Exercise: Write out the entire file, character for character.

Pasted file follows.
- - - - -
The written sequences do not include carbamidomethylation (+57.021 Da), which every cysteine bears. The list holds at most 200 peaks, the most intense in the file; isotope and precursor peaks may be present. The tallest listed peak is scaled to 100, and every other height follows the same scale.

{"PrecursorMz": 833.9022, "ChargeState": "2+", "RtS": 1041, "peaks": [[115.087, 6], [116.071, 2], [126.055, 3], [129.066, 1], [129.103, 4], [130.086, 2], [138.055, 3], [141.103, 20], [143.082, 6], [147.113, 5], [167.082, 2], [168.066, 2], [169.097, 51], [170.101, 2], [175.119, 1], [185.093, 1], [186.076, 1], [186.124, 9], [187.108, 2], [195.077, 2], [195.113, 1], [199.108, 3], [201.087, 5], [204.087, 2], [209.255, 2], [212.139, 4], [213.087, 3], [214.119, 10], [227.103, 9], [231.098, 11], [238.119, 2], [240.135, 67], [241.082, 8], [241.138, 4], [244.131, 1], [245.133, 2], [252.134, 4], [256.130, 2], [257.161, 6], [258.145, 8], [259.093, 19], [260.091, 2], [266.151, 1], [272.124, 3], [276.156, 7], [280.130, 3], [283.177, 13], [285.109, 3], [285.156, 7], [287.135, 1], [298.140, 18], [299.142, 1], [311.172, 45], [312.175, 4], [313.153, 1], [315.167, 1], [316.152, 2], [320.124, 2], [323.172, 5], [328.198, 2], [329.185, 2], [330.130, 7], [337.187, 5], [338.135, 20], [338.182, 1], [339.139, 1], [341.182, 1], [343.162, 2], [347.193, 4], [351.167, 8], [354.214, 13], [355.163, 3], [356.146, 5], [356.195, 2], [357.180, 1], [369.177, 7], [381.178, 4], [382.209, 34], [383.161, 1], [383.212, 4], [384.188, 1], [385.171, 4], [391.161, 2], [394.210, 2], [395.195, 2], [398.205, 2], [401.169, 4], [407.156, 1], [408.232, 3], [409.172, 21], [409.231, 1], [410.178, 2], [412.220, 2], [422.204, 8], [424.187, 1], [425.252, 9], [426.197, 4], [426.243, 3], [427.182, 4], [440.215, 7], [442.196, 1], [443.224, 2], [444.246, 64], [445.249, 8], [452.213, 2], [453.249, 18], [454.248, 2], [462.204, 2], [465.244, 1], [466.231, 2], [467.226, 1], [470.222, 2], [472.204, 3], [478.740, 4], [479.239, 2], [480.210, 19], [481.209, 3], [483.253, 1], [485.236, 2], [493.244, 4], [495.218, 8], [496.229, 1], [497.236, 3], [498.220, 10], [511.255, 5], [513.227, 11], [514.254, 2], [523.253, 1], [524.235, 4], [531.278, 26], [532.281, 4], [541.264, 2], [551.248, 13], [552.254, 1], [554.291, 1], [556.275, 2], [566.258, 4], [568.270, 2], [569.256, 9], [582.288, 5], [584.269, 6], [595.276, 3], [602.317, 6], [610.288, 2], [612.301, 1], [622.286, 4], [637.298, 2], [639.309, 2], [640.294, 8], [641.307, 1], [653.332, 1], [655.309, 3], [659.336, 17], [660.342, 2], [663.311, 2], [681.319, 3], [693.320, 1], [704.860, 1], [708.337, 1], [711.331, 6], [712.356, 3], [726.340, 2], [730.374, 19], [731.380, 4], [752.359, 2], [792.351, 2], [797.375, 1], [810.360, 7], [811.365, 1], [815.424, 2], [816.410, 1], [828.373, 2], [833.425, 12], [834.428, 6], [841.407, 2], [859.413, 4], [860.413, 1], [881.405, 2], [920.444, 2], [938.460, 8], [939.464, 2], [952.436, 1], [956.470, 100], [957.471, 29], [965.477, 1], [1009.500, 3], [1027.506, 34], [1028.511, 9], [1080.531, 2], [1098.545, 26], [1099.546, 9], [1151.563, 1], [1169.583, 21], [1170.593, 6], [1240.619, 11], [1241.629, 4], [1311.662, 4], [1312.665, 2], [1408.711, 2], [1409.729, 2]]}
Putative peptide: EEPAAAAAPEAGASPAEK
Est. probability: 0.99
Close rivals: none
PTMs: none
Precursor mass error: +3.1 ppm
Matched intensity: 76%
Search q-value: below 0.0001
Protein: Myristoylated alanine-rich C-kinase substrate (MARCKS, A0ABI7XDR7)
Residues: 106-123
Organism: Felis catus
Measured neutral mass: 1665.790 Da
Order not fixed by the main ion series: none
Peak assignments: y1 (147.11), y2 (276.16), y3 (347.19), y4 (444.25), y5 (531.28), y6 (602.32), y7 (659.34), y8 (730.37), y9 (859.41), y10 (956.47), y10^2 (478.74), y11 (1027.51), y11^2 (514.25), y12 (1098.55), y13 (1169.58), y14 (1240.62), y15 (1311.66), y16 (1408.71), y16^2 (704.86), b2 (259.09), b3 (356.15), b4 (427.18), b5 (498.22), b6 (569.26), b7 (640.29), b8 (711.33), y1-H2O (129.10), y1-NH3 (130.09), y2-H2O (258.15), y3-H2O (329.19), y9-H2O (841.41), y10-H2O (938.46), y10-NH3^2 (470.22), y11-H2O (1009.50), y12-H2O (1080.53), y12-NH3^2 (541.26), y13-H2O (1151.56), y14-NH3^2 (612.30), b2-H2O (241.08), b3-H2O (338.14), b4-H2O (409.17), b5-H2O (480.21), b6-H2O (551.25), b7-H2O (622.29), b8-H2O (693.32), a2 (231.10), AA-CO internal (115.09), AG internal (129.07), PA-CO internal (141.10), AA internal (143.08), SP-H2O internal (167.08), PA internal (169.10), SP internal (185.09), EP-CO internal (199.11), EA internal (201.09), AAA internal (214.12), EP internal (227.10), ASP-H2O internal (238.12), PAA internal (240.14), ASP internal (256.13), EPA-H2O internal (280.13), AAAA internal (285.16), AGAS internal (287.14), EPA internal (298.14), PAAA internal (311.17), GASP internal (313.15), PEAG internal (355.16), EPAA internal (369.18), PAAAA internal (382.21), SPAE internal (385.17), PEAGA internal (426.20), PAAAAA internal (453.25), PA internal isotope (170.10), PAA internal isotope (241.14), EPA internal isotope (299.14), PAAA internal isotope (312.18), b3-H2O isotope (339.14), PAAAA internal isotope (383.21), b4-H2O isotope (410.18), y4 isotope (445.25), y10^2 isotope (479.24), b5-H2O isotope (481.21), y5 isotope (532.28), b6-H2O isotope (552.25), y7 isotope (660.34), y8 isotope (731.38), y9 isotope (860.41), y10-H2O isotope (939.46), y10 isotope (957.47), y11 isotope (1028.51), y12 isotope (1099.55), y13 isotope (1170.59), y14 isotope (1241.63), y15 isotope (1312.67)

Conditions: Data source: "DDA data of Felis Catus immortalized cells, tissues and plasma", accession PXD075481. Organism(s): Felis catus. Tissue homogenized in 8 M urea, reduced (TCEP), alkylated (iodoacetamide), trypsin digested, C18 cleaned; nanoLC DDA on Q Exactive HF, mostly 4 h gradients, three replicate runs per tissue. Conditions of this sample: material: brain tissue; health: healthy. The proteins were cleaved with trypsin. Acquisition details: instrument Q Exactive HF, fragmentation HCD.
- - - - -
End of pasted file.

The written sequences do not include carbamidomethylation (+57.021 Da), which every cysteine bears. The list holds at most 200 peaks, the most intense in the file; isotope and precursor peaks may be present. The tallest listed peak is scaled to 100, and every other height follows the same scale.

{"PrecursorMz": 833.9022, "ChargeState": "2+", "RtS": 1041, "peaks": [[115.087, 6], [116.071, 2], [126.055, 3], [129.066, 1], [129.103, 4], [130.086, 2], [138.055, 3], [141.103, 20], [143.082, 6], [147.113, 5], [167.082, 2], [168.066, 2], [169.097, 51], [170.101, 2], [175.119, 1], [185.093, 1], [186.076, 1], [186.124, 9], [187.108, 2], [195.077, 2], [195.113, 1], [199.108, 3], [201.087, 5], [204.087, 2], [209.255, 2], [212.139, 4], [213.087, 3], [214.119, 10], [227.103, 9], [231.098, 11], [238.119, 2], [240.135, 67], [241.082, 8], [241.138, 4], [244.131, 1], [245.133, 2], [252.134, 4], [256.130, 2], [257.161, 6], [258.145, 8], [259.093, 19], [260.091, 2], [266.151, 1], [272.124, 3], [276.156, 7], [280.130, 3], [283.177, 13], [285.109, 3], [285.156, 7], [287.135, 1], [298.140, 18], [299.142, 1], [311.172, 45], [312.175, 4], [313.153, 1], [315.167, 1], [316.152, 2], [320.124, 2], [323.172, 5], [328.198, 2], [329.185, 2], [330.130, 7], [337.187, 5], [338.135, 20], [338.182, 1], [339.139, 1], [341.182, 1], [343.162, 2], [347.193, 4], [351.167, 8], [354.214, 13], [355.163, 3], [356.146, 5], [356.195, 2], [357.180, 1], [369.177, 7], [381.178, 4], [382.209, 34], [383.161, 1], [383.212, 4], [384.188, 1], [385.171, 4], [391.161, 2], [394.210, 2], [395.195, 2], [398.205, 2], [401.169, 4], [407.156, 1], [408.232, 3], [409.172, 21], [409.231, 1], [410.178, 2], [412.220, 2], [422.204, 8], [424.187, 1], [425.252, 9], [426.197, 4], [426.243, 3], [427.182, 4], [440.215, 7], [442.196, 1], [443.224, 2], [444.246, 64], [445.249, 8], [452.213, 2], [453.249, 18], [454.248, 2], [462.204, 2], [465.244, 1], [466.231, 2], [467.226, 1], [470.222, 2], [472.204, 3], [478.740, 4], [479.239, 2], [480.210, 19], [481.209, 3], [483.253, 1], [485.236, 2], [493.244, 4], [495.218, 8], [496.229, 1], [497.236, 3], [498.220, 10], [511.255, 5], [513.227, 11], [514.254, 2], [523.253, 1], [524.235, 4], [531.278, 26], [532.281, 4], [541.264, 2], [551.248, 13], [552.254, 1], [554.291, 1], [556.275, 2], [566.258, 4], [568.270, 2], [569.256, 9], [582.288, 5], [584.269, 6], [595.276, 3], [602.317, 6], [610.288, 2], [612.301, 1], [622.286, 4], [637.298, 2], [639.309, 2], [640.294, 8], [641.307, 1], [653.332, 1], [655.309, 3], [659.336, 17], [660.342, 2], [663.311, 2], [681.319, 3], [693.320, 1], [704.860, 1], [708.337, 1], [711.331, 6], [712.356, 3], [726.340, 2], [730.374, 19], [731.380, 4], [752.359, 2], [792.351, 2], [797.375, 1], [810.360, 7], [811.365, 1], [815.424, 2], [816.410, 1], [828.373, 2], [833.425, 12], [834.428, 6], [841.407, 2], [859.413, 4], [860.413, 1], [881.405, 2], [920.444, 2], [938.460, 8], [939.464, 2], [952.436, 1], [956.470, 100], [957.471, 29], [965.477, 1], [1009.500, 3], [1027.506, 34], [1028.511, 9], [1080.531, 2], [1098.545, 26], [1099.546, 9], [1151.563, 1], [1169.583, 21], [1170.593, 6], [1240.619, 11], [1241.629, 4], [1311.662, 4], [1312.665, 2], [1408.711, 2], [1409.729, 2]]}
Putative peptide: EEPAAAAAPEAGASPAEK
Est. probability: 0.99
Close rivals: none
PTMs: none
Precursor mass error: +3.1 ppm
Matched intensity: 76%
Search q-value: below 0.0001
Protein: Myristoylated alanine-rich C-kinase substrate (MARCKS, A0ABI7XDR7)
Residues: 106-123
Organism: Felis catus
Measured neutral mass: 1665.790 Da
Order not fixed by the main ion series: none
Peak assignments: y1 (147.11), y2 (276.16), y3 (347.19), y4 (444.25), y5 (531.28), y6 (602.32), y7 (659.34), y8 (730.37), y9 (859.41), y10 (956.47), y10^2 (478.74), y11 (1027.51), y11^2 (514.25), y12 (1098.55), y13 (1169.58), y14 (1240.62), y15 (1311.66), y16 (1408.71), y16^2 (704.86), b2 (259.09), b3 (356.15), b4 (427.18), b5 (498.22), b6 (569.26), b7 (640.29), b8 (711.33), y1-H2O (129.10), y1-NH3 (130.09), y2-H2O (258.15), y3-H2O (329.19), y9-H2O (841.41), y10-H2O (938.46), y10-NH3^2 (470.22), y11-H2O (1009.50), y12-H2O (1080.53), y12-NH3^2 (541.26), y13-H2O (1151.56), y14-NH3^2 (612.30), b2-H2O (241.08), b3-H2O (338.14), b4-H2O (409.17), b5-H2O (480.21), b6-H2O (551.25), b7-H2O (622.29), b8-H2O (693.32), a2 (231.10), AA-CO internal (115.09), AG internal (129.07), PA-CO internal (141.10), AA internal (143.08), SP-H2O internal (167.08), PA internal (169.10), SP internal (185.09), EP-CO internal (199.11), EA internal (201.09), AAA internal (214.12), EP internal (227.10), ASP-H2O internal (238.12), PAA internal (240.14), ASP internal (256.13), EPA-H2O internal (280.13), AAAA internal (285.16), AGAS internal (287.14), EPA internal (298.14), PAAA internal (311.17), GASP internal (313.15), PEAG internal (355.16), EPAA internal (369.18), PAAAA internal (382.21), SPAE internal (385.17), PEAGA internal (426.20), PAAAAA internal (453.25), PA internal isotope (170.10), PAA internal isotope (241.14), EPA internal isotope (299.14), PAAA internal isotope (312.18), b3-H2O isotope (339.14), PAAAA internal isotope (383.21), b4-H2O isotope (410.18), y4 isotope (445.25), y10^2 isotope (479.24), b5-H2O isotope (481.21), y5 isotope (532.28), b6-H2O isotope (552.25), y7 isotope (660.34), y8 isotope (731.38), y9 isotope (860.41), y10-H2O isotope (939.46), y10 isotope (957.47), y11 isotope (1028.51), y12 isotope (1099.55), y13 isotope (1170.59), y14 isotope (1241.63), y15 isotope (1312.67)

Conditions: Data source: "DDA data of Felis Catus immortalized cells, tissues and plasma", accession PXD075481. Organism(s): Felis catus. Tissue homogenized in 8 M urea, reduced (TCEP), alkylated (iodoacetamide), trypsin digested, C18 cleaned; nanoLC DDA on Q Exactive HF, mostly 4 h gradients, three replicate runs per tissue. Conditions of this sample: material: brain tissue; health: healthy. The proteins were cleaved with trypsin. Acquisition details: instrument Q Exactive HF, fragmentation HCD.